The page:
October 15, 2014
Developing a sense of pride
The City of Mississauga recognizes good work by its parks and recreation staff.
Denis Flanagan CLD
LO Manager of Membership and Public Relations

Denis FlanaganFor the past three years Paul Ronan, Executive Director for the Ontario Parks Association, and I have been asked to judge an event in the City of Mississauga known as the Pride in Parks and Forestry Contest.

This is a fantastic morale-boosting idea for hard-working parks and recreation crew members so they may gain recognition among their peers. We visit over 20 job sites and give a report. These sites are extremely varied and can be anything from the restoration of a rhododendron garden to a school children’s art project that is intended to combat graffiti.

Although all the projects are quite different, they have one common element, which is the commitment shown by the crew members to make a difference in their community. Time and time again we saw examples of how city employees went way beyond their job description to make sure the job was done, and their customers were satisfied.

The crews have fun and, most importantly, have a real sense of pride in their work. It’s amazing what effect motivation and friendly competition can have on people.

It reminds me of something one of our members did at Canada Blooms a couple of years ago. Adam Gracey, owner of D A Gracey and Associates in Vaughan, committed to a fairly large space at the show. He then divided the space and the budget into three sections and encouraged his three lead hands to design and install three distinct gardens. The results were amazing.

It demonstrated an amazing diversity among his design team. The crews really took ownership of their projects and lots of team building, prompting creativity and fun, took place during the build.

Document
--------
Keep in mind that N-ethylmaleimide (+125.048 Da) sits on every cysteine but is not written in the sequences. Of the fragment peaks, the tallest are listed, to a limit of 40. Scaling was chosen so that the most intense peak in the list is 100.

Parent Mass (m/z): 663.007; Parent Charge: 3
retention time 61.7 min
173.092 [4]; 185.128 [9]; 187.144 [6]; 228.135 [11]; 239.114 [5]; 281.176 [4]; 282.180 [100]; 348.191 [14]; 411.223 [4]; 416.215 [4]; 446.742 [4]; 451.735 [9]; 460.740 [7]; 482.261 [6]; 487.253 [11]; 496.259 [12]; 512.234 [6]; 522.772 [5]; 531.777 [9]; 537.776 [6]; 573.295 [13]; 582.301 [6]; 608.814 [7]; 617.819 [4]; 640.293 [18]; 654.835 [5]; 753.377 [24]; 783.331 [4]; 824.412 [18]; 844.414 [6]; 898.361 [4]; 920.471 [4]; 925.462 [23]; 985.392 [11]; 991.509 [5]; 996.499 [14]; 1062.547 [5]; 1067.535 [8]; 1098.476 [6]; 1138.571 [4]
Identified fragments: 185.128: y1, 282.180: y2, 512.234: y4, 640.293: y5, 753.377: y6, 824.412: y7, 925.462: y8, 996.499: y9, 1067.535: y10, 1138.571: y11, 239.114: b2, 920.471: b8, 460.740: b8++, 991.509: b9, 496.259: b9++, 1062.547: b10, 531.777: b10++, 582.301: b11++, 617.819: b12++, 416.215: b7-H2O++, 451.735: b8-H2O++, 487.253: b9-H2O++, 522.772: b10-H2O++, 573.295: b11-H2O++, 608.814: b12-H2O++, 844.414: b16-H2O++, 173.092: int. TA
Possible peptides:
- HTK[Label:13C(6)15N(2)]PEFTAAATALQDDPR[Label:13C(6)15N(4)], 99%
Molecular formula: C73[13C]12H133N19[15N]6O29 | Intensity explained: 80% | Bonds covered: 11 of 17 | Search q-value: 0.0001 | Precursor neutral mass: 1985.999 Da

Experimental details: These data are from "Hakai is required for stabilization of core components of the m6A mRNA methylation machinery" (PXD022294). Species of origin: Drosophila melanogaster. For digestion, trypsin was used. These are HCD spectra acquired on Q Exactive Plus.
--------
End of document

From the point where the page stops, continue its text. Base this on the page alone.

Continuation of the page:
I was listening to a program on CBC the other day, which highlighted how the whole ownership for a project can happen on a larger scale when planning communities. The program told of a group of designers forming a charrette in order to develop a plan. This truly involved all stakeholders, from city planners to taxpayers and the departments responsible to maintain the area. All were encouraged to have true input and not just pay lip service.

Maybe there is a lesson in all this when we are embarking on anything in life, such as planning an office reconstruction, a party, a vacation, or simply a successful landscape. We should ask ourselves, “Have we truly included the thoughts and needs of everyone who will be involved from day one and for years to come?”

Hazel McCall, Community Development Coordinator for Mississauga Parks, who organizes the contest, told me that Pride in Parks and Forestry is in its fourth year. She said that the intention of the program is to have members of the parks and forestry staff nominate projects that they have worked on throughout the year.

“The past three contests have had over 100 nominations from across the city,” said McCall. “This year we have added sports as a new category. Winners in the category are presented certificates and invited to an awards ceremony to recognize all the wonderful work they do.”

After observing the day, it was easy to see that Mississauga has found the secret to developing a sense of pride among its crew members. A good lesson for all of us.
Denis Flanagan can be reached at dflanagan@landscapeontario.com or at 905-875-1805, ext. 2303.